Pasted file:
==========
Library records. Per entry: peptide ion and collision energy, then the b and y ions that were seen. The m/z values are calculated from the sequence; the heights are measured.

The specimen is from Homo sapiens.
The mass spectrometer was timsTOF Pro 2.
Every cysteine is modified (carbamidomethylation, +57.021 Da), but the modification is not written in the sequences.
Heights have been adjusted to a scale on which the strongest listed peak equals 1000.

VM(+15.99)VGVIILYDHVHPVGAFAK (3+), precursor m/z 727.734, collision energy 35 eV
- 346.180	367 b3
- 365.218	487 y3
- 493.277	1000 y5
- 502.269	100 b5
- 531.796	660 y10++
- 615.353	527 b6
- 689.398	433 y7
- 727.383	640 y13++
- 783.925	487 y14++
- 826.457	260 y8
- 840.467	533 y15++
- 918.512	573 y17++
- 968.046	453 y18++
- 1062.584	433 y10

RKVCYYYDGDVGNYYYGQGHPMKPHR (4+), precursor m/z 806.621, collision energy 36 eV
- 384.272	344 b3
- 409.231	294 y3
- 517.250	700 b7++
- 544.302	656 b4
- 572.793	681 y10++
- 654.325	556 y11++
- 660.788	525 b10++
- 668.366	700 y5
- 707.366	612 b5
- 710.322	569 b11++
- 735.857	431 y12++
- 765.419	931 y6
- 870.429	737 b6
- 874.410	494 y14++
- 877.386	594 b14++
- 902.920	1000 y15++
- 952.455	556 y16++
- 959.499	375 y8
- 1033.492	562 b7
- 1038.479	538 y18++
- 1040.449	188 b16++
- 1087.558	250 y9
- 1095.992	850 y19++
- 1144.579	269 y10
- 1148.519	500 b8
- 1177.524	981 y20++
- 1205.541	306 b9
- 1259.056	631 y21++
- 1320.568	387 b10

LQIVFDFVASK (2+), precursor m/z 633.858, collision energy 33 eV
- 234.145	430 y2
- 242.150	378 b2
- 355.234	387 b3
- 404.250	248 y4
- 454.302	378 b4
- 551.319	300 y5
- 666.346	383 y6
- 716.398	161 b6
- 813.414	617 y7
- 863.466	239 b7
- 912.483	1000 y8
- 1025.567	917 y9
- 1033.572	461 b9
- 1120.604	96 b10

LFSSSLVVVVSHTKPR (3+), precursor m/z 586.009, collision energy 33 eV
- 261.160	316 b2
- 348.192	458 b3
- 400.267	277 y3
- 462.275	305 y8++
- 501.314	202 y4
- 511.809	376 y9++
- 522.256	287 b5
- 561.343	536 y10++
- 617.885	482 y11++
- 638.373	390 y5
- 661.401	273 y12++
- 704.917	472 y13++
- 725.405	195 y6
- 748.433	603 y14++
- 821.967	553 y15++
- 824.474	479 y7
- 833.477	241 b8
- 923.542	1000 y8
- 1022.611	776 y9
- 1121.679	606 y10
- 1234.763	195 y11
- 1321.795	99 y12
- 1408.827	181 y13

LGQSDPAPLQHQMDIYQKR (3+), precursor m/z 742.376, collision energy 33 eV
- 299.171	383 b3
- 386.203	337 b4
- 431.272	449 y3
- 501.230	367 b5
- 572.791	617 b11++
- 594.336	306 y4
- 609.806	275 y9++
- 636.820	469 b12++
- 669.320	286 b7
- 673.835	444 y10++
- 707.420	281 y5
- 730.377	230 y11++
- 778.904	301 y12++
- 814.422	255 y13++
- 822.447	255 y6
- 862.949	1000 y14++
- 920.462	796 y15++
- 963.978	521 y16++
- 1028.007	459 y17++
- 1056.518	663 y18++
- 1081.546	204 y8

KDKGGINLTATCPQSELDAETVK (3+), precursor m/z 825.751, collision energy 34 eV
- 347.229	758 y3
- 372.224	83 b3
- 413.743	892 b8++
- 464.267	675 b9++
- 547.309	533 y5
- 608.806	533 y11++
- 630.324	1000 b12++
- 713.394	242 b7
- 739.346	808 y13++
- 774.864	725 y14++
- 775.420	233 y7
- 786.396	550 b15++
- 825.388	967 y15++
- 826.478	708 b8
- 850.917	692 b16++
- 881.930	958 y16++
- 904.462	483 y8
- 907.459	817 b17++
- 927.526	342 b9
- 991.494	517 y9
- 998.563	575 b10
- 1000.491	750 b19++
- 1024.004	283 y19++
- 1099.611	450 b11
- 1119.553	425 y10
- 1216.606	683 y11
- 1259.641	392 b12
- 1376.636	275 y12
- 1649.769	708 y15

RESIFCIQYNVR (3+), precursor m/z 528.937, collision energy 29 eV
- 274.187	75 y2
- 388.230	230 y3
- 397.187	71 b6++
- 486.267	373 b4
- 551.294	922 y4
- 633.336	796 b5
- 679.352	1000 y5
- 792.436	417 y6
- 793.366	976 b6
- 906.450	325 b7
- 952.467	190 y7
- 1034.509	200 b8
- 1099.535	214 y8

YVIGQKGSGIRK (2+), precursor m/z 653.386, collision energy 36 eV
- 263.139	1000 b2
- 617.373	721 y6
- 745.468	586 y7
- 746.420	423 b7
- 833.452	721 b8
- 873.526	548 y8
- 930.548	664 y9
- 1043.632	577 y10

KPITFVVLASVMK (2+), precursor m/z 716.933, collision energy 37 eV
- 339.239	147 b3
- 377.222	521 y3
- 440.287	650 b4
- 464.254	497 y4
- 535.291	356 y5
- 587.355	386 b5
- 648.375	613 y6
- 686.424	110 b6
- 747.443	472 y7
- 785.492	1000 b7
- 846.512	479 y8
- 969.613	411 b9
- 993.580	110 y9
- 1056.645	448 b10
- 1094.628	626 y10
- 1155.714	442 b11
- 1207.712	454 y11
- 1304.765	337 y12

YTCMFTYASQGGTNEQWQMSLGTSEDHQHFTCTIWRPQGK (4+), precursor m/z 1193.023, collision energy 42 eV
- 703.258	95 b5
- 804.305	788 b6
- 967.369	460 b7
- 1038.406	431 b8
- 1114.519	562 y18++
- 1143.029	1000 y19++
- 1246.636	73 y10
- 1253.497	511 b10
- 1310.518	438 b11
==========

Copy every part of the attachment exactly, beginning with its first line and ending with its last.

Library records. Per entry: peptide ion and collision energy, then the b and y ions that were seen. The m/z values are calculated from the sequence; the heights are measured.

The specimen is from Homo sapiens.
The mass spectrometer was timsTOF Pro 2.
Every cysteine is modified (carbamidomethylation, +57.021 Da), but the modification is not written in the sequences.
Heights have been adjusted to a scale on which the strongest listed peak equals 1000.

VM(+15.99)VGVIILYDHVHPVGAFAK (3+), precursor m/z 727.734, collision energy 35 eV
- 346.180	367 b3
- 365.218	487 y3
- 493.277	1000 y5
- 502.269	100 b5
- 531.796	660 y10++
- 615.353	527 b6
- 689.398	433 y7
- 727.383	640 y13++
- 783.925	487 y14++
- 826.457	260 y8
- 840.467	533 y15++
- 918.512	573 y17++
- 968.046	453 y18++
- 1062.584	433 y10

RKVCYYYDGDVGNYYYGQGHPMKPHR (4+), precursor m/z 806.621, collision energy 36 eV
- 384.272	344 b3
- 409.231	294 y3
- 517.250	700 b7++
- 544.302	656 b4
- 572.793	681 y10++
- 654.325	556 y11++
- 660.788	525 b10++
- 668.366	700 y5
- 707.366	612 b5
- 710.322	569 b11++
- 735.857	431 y12++
- 765.419	931 y6
- 870.429	737 b6
- 874.410	494 y14++
- 877.386	594 b14++
- 902.920	1000 y15++
- 952.455	556 y16++
- 959.499	375 y8
- 1033.492	562 b7
- 1038.479	538 y18++
- 1040.449	188 b16++
- 1087.558	250 y9
- 1095.992	850 y19++
- 1144.579	269 y10
- 1148.519	500 b8
- 1177.524	981 y20++
- 1205.541	306 b9
- 1259.056	631 y21++
- 1320.568	387 b10

LQIVFDFVASK (2+), precursor m/z 633.858, collision energy 33 eV
- 234.145	430 y2
- 242.150	378 b2
- 355.234	387 b3
- 404.250	248 y4
- 454.302	378 b4
- 551.319	300 y5
- 666.346	383 y6
- 716.398	161 b6
- 813.414	617 y7
- 863.466	239 b7
- 912.483	1000 y8
- 1025.567	917 y9
- 1033.572	461 b9
- 1120.604	96 b10

LFSSSLVVVVSHTKPR (3+), precursor m/z 586.009, collision energy 33 eV
- 261.160	316 b2
- 348.192	458 b3
- 400.267	277 y3
- 462.275	305 y8++
- 501.314	202 y4
- 511.809	376 y9++
- 522.256	287 b5
- 561.343	536 y10++
- 617.885	482 y11++
- 638.373	390 y5
- 661.401	273 y12++
- 704.917	472 y13++
- 725.405	195 y6
- 748.433	603 y14++
- 821.967	553 y15++
- 824.474	479 y7
- 833.477	241 b8
- 923.542	1000 y8
- 1022.611	776 y9
- 1121.679	606 y10
- 1234.763	195 y11
- 1321.795	99 y12
- 1408.827	181 y13

LGQSDPAPLQHQMDIYQKR (3+), precursor m/z 742.376, collision energy 33 eV
- 299.171	383 b3
- 386.203	337 b4
- 431.272	449 y3
- 501.230	367 b5
- 572.791	617 b11++
- 594.336	306 y4
- 609.806	275 y9++
- 636.820	469 b12++
- 669.320	286 b7
- 673.835	444 y10++
- 707.420	281 y5
- 730.377	230 y11++
- 778.904	301 y12++
- 814.422	255 y13++
- 822.447	255 y6
- 862.949	1000 y14++
- 920.462	796 y15++
- 963.978	521 y16++
- 1028.007	459 y17++
- 1056.518	663 y18++
- 1081.546	204 y8

KDKGGINLTATCPQSELDAETVK (3+), precursor m/z 825.751, collision energy 34 eV
- 347.229	758 y3
- 372.224	83 b3
- 413.743	892 b8++
- 464.267	675 b9++
- 547.309	533 y5
- 608.806	533 y11++
- 630.324	1000 b12++
- 713.394	242 b7
- 739.346	808 y13++
- 774.864	725 y14++
- 775.420	233 y7
- 786.396	550 b15++
- 825.388	967 y15++
- 826.478	708 b8
- 850.917	692 b16++
- 881.930	958 y16++
- 904.462	483 y8
- 907.459	817 b17++
- 927.526	342 b9
- 991.494	517 y9
- 998.563	575 b10
- 1000.491	750 b19++
- 1024.004	283 y19++
- 1099.611	450 b11
- 1119.553	425 y10
- 1216.606	683 y11
- 1259.641	392 b12
- 1376.636	275 y12
- 1649.769	708 y15

RESIFCIQYNVR (3+), precursor m/z 528.937, collision energy 29 eV
- 274.187	75 y2
- 388.230	230 y3
- 397.187	71 b6++
- 486.267	373 b4
- 551.294	922 y4
- 633.336	796 b5
- 679.352	1000 y5
- 792.436	417 y6
- 793.366	976 b6
- 906.450	325 b7
- 952.467	190 y7
- 1034.509	200 b8
- 1099.535	214 y8

YVIGQKGSGIRK (2+), precursor m/z 653.386, collision energy 36 eV
- 263.139	1000 b2
- 617.373	721 y6
- 745.468	586 y7
- 746.420	423 b7
- 833.452	721 b8
- 873.526	548 y8
- 930.548	664 y9
- 1043.632	577 y10

KPITFVVLASVMK (2+), precursor m/z 716.933, collision energy 37 eV
- 339.239	147 b3
- 377.222	521 y3
- 440.287	650 b4
- 464.254	497 y4
- 535.291	356 y5
- 587.355	386 b5
- 648.375	613 y6
- 686.424	110 b6
- 747.443	472 y7
- 785.492	1000 b7
- 846.512	479 y8
- 969.613	411 b9
- 993.580	110 y9
- 1056.645	448 b10
- 1094.628	626 y10
- 1155.714	442 b11
- 1207.712	454 y11
- 1304.765	337 y12

YTCMFTYASQGGTNEQWQMSLGTSEDHQHFTCTIWRPQGK (4+), precursor m/z 1193.023, collision energy 42 eV
- 703.258	95 b5
- 804.305	788 b6
- 967.369	460 b7
- 1038.406	431 b8
- 1114.519	562 y18++
- 1143.029	1000 y19++
- 1246.636	73 y10
- 1253.497	511 b10
- 1310.518	438 b11